Now take the back piece and place the front pieces, right sides together, on the back piece. The shoulder seams are closed, serged together and then ironed to the back.

Do the same with the side seams, but be careful not to accidentally sew the side seam pockets closed.

Now place the prepared hem in position and stitch through the edge.

Now come to the sleeves. Close these, right sides together, and finish the seam allowances together. The seam allowance is ironed towards the back.

Here too, you stitch the prepared hems of the sleeves close to the edge.

Sew the sleeves into the armholes and finish the seam allowances together. Pay attention to the clips in the cut.

The pocket bag template serves as a guide when stitching the pocket bags. Use the template to sew the bag in place.

The collar pattern part is a panel with an integrated collar. First, sew the center back together, right sides together, and iron the seam allowances apart. Then iron the fold of your collar and then stitch the short stretch together, right sides together (see yellow line in photo). After turning, you should shape the corners with a corner and edge shaper and then iron them out.

Provide the long cut edge with an auxiliary seam the width of a quilting foot so that the two fabrics do not slip later.

Now the prepared panel can be sewn to the jacket, right sides together, and neatened together. Iron the seam allowance towards the side seam.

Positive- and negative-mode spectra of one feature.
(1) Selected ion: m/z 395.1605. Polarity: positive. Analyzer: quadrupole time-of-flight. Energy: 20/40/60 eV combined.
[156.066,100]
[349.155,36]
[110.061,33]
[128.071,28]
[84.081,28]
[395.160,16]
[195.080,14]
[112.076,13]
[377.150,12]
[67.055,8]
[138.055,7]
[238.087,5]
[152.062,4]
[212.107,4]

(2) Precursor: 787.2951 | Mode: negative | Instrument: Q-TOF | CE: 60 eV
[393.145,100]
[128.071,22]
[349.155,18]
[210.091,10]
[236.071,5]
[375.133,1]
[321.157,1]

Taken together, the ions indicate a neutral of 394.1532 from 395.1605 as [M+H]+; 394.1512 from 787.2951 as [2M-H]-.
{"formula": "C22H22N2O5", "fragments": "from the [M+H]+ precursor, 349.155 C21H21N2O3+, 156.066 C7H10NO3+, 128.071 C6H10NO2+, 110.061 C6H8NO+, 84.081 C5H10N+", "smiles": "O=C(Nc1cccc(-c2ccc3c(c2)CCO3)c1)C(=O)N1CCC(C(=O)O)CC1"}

After ironing, stitch this seam just down the edge from the right.

Here you can see a detailed view from the front.

The belt loops are sewn on in a round shape: Finish one of the long sides of the strip for the belt loops. Then iron the unfinished edge 1cm left to left and then fold the finished edge over it by 1cm. Iron everything flat. Finally, stitch 0.2cm wide along each long side.

Cut the length of the belt loop in half and create two belt loops. The belt loops are closed round with 0.5cm seam allowance, left sides together. Iron the seam allowances apart.

The clip in the side seam marks the location of the loop . The belt loop is stitched on so that the previous seam allowance of 0.5cm disappears underneath. As an alternative to the sewn belt eyelet, you can attach a crocheted eyelet, especially for fine fabrics. In this video we show you how to do it.

Finally comes the binding tape. First, sew the center back together, right sides together, and iron the seam allowances apart. Then place the binding band right sides together in the fold and stitch the long stretch together. Leave a turning gap near the center back. Even the slanted, short sides remain open because you can now...

… iron the seam allowances apart. Use a stick or wooden strip to help you do this.

After ironing out, you also close the slanted, short sides. For curves and corners, seam allowances are shortened and cut or cut off with scissors. This means that the corners don't become too thick when turned and the seam allowances can be laid nice and flat. It is particularly important that the seam is not cut. That's why we recommend that you sew just before the tip and away from there with a smaller stitch length. This guarantees you a corner that doesn't fray so quickly after cutting.

Turn everything through the opening at the center back.

After turning, you should shape the corners with a corner and edge shaper and then iron them out. Depending on your sewing project, you can topstitch the outer edges, this will flatten them nicely and secure them. Don't forget to close the opening in the binding tape just at the edge. Pull the tie through the belt eyelets.

Your KORA is ready !

If you don't know what to do next or if you have any questions, please feel free to contact us by email at info@schnittmuster-berlin.de. We will respond to you as quickly as possible. 

Have a lot of fun with your new designer piece! 

Warmest regards, Dagmar and Ellen.